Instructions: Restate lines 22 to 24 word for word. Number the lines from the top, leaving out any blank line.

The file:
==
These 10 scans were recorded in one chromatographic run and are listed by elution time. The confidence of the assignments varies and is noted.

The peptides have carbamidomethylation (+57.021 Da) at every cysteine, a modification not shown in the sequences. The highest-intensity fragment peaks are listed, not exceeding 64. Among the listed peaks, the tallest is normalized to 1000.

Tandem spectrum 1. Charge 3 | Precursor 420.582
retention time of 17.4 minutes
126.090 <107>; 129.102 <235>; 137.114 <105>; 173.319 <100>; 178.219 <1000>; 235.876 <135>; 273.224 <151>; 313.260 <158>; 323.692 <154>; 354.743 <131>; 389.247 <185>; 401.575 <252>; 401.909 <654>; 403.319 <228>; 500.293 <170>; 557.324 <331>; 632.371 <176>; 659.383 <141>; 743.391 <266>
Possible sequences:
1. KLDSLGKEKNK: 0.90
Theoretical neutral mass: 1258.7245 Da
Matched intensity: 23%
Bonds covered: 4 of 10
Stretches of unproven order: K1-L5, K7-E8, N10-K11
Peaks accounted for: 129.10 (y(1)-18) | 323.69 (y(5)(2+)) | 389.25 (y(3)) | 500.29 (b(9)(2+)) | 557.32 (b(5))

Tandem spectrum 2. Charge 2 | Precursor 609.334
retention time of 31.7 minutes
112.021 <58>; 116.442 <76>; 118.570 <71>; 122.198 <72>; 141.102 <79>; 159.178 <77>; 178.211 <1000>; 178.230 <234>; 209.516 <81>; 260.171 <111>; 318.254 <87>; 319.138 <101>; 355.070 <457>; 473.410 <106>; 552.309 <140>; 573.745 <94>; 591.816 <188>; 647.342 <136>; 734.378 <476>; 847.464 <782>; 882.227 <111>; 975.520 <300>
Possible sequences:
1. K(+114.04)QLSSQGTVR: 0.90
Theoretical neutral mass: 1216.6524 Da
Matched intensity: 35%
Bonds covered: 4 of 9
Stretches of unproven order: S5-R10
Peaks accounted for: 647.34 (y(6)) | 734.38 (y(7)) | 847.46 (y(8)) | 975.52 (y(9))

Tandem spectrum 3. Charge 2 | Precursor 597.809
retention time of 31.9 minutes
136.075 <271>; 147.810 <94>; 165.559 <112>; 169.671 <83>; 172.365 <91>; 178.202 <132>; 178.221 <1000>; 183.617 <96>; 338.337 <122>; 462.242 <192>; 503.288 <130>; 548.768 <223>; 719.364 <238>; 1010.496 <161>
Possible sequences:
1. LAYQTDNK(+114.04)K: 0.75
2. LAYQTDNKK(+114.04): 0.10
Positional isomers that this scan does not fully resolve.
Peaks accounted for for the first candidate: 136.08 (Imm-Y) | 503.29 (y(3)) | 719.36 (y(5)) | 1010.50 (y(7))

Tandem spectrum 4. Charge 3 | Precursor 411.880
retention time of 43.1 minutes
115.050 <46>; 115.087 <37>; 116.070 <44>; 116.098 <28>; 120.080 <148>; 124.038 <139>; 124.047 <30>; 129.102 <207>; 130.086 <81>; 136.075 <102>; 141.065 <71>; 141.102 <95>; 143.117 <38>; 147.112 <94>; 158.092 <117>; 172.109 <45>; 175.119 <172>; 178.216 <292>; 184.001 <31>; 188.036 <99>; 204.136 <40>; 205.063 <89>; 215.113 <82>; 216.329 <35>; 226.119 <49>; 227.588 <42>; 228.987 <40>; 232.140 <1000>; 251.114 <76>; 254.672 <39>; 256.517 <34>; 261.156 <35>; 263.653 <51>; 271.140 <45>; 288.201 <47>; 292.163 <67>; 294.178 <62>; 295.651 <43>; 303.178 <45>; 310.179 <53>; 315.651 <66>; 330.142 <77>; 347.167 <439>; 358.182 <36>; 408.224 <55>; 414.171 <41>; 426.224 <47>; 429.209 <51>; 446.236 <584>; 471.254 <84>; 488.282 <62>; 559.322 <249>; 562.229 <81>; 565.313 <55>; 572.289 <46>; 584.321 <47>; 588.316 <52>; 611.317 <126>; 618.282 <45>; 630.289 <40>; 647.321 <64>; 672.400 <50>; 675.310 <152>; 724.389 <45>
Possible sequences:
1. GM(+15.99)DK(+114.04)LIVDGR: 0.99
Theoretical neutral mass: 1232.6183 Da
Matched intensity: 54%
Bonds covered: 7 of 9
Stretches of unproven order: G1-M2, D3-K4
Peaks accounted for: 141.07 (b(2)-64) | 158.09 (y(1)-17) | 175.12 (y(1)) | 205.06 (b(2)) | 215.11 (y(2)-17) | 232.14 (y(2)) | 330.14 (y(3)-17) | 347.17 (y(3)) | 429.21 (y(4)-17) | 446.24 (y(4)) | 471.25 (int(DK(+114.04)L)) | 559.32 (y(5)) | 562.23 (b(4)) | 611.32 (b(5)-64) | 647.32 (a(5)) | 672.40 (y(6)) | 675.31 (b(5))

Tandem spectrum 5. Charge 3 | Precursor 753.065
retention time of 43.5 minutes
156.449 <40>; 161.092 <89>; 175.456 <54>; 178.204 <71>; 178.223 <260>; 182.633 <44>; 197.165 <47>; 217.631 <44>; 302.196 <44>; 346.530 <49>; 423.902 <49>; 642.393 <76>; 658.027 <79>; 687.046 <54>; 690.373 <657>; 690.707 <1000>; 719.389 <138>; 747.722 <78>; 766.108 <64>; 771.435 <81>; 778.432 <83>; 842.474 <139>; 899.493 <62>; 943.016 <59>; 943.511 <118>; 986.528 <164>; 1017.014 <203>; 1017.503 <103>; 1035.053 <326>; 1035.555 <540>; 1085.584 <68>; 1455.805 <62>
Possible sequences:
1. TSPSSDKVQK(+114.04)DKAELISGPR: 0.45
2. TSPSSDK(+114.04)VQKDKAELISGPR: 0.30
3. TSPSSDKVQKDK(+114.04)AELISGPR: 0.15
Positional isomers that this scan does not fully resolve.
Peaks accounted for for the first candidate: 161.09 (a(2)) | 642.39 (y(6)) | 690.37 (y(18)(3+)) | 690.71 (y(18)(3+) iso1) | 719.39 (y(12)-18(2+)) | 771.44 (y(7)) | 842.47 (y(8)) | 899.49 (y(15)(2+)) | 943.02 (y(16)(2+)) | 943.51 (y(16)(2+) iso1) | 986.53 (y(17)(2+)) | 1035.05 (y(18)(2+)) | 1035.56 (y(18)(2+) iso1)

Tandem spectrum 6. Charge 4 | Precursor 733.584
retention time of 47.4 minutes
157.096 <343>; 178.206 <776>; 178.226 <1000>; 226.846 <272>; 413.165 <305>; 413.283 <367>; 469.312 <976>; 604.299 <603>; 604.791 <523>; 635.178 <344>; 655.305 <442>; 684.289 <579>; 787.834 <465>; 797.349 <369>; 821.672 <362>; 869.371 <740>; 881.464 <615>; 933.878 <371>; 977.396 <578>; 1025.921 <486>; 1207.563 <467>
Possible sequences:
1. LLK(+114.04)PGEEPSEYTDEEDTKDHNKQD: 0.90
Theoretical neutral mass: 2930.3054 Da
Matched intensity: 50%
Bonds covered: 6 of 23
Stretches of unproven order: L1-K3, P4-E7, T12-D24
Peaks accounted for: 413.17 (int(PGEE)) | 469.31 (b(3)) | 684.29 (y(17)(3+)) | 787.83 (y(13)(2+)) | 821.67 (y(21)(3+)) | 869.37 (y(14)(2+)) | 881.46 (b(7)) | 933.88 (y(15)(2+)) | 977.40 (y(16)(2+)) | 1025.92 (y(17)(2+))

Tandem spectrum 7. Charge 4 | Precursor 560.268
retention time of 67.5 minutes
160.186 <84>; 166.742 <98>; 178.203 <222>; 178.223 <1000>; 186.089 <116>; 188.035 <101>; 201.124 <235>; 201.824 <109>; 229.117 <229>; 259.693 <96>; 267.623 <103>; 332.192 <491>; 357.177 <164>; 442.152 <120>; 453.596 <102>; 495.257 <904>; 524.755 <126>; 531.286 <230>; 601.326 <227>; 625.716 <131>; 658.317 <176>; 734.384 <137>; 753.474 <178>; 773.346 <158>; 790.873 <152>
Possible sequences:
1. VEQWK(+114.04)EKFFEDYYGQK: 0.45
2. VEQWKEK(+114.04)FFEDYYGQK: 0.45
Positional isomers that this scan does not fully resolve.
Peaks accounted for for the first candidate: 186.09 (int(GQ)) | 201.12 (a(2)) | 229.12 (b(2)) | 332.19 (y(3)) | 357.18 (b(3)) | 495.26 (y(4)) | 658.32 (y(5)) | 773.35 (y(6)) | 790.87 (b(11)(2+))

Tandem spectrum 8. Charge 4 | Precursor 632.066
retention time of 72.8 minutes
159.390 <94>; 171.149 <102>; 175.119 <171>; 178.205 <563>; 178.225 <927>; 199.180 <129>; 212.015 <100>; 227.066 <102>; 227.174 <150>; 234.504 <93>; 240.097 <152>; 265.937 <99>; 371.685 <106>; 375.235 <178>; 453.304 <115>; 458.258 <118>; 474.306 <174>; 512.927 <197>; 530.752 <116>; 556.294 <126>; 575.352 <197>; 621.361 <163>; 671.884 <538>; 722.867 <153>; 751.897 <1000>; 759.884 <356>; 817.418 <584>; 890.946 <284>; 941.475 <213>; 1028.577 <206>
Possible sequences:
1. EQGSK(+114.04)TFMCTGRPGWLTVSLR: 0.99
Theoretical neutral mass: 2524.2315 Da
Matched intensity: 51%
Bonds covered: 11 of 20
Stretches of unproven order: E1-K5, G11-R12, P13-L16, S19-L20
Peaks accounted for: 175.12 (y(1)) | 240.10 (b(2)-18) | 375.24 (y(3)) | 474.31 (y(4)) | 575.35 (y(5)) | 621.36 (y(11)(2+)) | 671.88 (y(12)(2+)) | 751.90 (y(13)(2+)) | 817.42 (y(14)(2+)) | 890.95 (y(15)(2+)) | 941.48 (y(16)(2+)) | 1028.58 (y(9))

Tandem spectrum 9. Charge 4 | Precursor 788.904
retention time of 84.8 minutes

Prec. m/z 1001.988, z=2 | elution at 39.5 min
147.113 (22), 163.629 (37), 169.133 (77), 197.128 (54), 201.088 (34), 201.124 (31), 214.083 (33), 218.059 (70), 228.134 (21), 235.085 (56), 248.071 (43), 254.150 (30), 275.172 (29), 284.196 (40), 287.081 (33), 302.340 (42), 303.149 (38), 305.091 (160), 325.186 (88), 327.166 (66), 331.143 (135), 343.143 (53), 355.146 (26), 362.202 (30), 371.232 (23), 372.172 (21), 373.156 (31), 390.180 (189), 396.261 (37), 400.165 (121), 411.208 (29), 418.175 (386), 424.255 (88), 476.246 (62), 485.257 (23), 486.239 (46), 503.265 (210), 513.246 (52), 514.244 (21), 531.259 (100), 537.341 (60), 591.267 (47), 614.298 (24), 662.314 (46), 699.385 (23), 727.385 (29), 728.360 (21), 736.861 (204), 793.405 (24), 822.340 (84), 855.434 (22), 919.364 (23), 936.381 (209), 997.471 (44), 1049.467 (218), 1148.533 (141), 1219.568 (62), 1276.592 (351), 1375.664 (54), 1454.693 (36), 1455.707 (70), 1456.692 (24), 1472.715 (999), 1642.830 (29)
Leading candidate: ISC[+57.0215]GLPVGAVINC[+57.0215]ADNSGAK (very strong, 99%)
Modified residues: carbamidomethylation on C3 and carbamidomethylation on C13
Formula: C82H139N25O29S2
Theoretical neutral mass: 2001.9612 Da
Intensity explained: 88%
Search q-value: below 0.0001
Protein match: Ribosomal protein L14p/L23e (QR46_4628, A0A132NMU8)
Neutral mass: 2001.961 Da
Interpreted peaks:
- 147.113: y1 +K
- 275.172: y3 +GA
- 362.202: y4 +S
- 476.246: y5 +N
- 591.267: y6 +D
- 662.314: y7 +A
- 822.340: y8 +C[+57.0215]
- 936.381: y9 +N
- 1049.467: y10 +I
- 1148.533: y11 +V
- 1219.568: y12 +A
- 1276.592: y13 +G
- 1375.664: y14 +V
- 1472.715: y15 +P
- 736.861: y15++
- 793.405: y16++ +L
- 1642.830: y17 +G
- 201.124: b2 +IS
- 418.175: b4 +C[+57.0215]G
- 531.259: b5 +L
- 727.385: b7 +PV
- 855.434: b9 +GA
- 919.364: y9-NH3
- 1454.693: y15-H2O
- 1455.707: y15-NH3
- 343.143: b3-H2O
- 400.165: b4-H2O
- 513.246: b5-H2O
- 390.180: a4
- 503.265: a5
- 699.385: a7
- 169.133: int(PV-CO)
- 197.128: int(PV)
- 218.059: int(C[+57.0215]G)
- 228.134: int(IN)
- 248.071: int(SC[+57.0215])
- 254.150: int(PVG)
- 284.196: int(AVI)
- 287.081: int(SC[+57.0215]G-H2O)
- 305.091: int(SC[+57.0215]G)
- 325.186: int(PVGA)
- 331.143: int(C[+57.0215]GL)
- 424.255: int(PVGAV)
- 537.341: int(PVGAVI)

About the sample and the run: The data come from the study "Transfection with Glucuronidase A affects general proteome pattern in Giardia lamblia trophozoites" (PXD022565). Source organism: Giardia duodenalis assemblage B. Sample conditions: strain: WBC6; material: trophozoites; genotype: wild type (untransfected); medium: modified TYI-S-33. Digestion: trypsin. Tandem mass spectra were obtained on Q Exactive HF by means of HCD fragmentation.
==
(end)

Peaks accounted for: 647.34 (y(6)) | 734.38 (y(7)) | 847.46 (y(8)) | 975.52 (y(9))

Tandem spectrum 3. Charge 2 | Precursor 597.809
retention time of 31.9 minutes